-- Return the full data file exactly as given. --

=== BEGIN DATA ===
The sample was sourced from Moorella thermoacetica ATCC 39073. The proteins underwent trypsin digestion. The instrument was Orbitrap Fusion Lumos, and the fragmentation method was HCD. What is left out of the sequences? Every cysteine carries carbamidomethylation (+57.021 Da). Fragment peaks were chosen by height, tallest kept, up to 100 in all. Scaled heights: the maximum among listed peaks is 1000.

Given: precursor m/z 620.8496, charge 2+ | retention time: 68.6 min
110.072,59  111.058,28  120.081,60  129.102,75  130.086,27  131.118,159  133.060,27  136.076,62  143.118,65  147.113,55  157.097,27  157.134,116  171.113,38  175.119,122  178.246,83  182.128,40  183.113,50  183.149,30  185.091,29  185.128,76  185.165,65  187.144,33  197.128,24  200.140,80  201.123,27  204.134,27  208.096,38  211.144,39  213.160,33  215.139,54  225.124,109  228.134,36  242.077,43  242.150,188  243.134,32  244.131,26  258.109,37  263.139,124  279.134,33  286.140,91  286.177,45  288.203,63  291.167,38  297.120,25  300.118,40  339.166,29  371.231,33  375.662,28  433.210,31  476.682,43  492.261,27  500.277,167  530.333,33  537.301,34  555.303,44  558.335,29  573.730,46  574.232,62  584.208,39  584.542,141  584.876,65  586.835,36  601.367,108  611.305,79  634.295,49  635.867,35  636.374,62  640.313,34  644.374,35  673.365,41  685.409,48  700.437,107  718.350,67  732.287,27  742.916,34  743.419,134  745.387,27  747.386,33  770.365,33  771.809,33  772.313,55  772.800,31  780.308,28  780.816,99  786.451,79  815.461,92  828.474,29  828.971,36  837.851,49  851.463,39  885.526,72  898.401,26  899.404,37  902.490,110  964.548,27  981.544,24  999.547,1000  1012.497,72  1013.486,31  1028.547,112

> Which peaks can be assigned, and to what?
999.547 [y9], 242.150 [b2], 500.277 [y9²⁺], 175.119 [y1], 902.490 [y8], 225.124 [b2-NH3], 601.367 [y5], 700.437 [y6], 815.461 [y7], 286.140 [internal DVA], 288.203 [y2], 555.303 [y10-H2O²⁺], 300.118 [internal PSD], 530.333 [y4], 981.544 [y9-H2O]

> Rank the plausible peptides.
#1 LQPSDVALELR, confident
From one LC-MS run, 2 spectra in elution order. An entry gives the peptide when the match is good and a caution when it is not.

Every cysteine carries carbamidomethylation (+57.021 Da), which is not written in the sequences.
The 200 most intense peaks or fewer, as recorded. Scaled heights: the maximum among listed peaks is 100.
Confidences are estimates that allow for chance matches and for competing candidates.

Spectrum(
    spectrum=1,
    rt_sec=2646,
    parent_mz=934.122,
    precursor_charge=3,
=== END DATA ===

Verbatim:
The sample was sourced from Moorella thermoacetica ATCC 39073. The proteins underwent trypsin digestion. The instrument was Orbitrap Fusion Lumos, and the fragmentation method was HCD. What is left out of the sequences? Every cysteine carries carbamidomethylation (+57.021 Da). Fragment peaks were chosen by height, tallest kept, up to 100 in all. Scaled heights: the maximum among listed peaks is 1000.

Given: precursor m/z 620.8496, charge 2+ | retention time: 68.6 min
110.072,59  111.058,28  120.081,60  129.102,75  130.086,27  131.118,159  133.060,27  136.076,62  143.118,65  147.113,55  157.097,27  157.134,116  171.113,38  175.119,122  178.246,83  182.128,40  183.113,50  183.149,30  185.091,29  185.128,76  185.165,65  187.144,33  197.128,24  200.140,80  201.123,27  204.134,27  208.096,38  211.144,39  213.160,33  215.139,54  225.124,109  228.134,36  242.077,43  242.150,188  243.134,32  244.131,26  258.109,37  263.139,124  279.134,33  286.140,91  286.177,45  288.203,63  291.167,38  297.120,25  300.118,40  339.166,29  371.231,33  375.662,28  433.210,31  476.682,43  492.261,27  500.277,167  530.333,33  537.301,34  555.303,44  558.335,29  573.730,46  574.232,62  584.208,39  584.542,141  584.876,65  586.835,36  601.367,108  611.305,79  634.295,49  635.867,35  636.374,62  640.313,34  644.374,35  673.365,41  685.409,48  700.437,107  718.350,67  732.287,27  742.916,34  743.419,134  745.387,27  747.386,33  770.365,33  771.809,33  772.313,55  772.800,31  780.308,28  780.816,99  786.451,79  815.461,92  828.474,29  828.971,36  837.851,49  851.463,39  885.526,72  898.401,26  899.404,37  902.490,110  964.548,27  981.544,24  999.547,1000  1012.497,72  1013.486,31  1028.547,112

> Which peaks can be assigned, and to what?
999.547 [y9], 242.150 [b2], 500.277 [y9²⁺], 175.119 [y1], 902.490 [y8], 225.124 [b2-NH3], 601.367 [y5], 700.437 [y6], 815.461 [y7], 286.140 [internal DVA], 288.203 [y2], 555.303 [y10-H2O²⁺], 300.118 [internal PSD], 530.333 [y4], 981.544 [y9-H2O]

> Rank the plausible peptides.
#1 LQPSDVALELR, confident
From one LC-MS run, 2 spectra in elution order. An entry gives the peptide when the match is good and a caution when it is not.

Every cysteine carries carbamidomethylation (+57.021 Da), which is not written in the sequences.
The 200 most intense peaks or fewer, as recorded. Scaled heights: the maximum among listed peaks is 100.
Confidences are estimates that allow for chance matches and for competing candidates.

Spectrum(
    spectrum=1,
    rt_sec=2646,
    parent_mz=934.122,
    precursor_charge=3,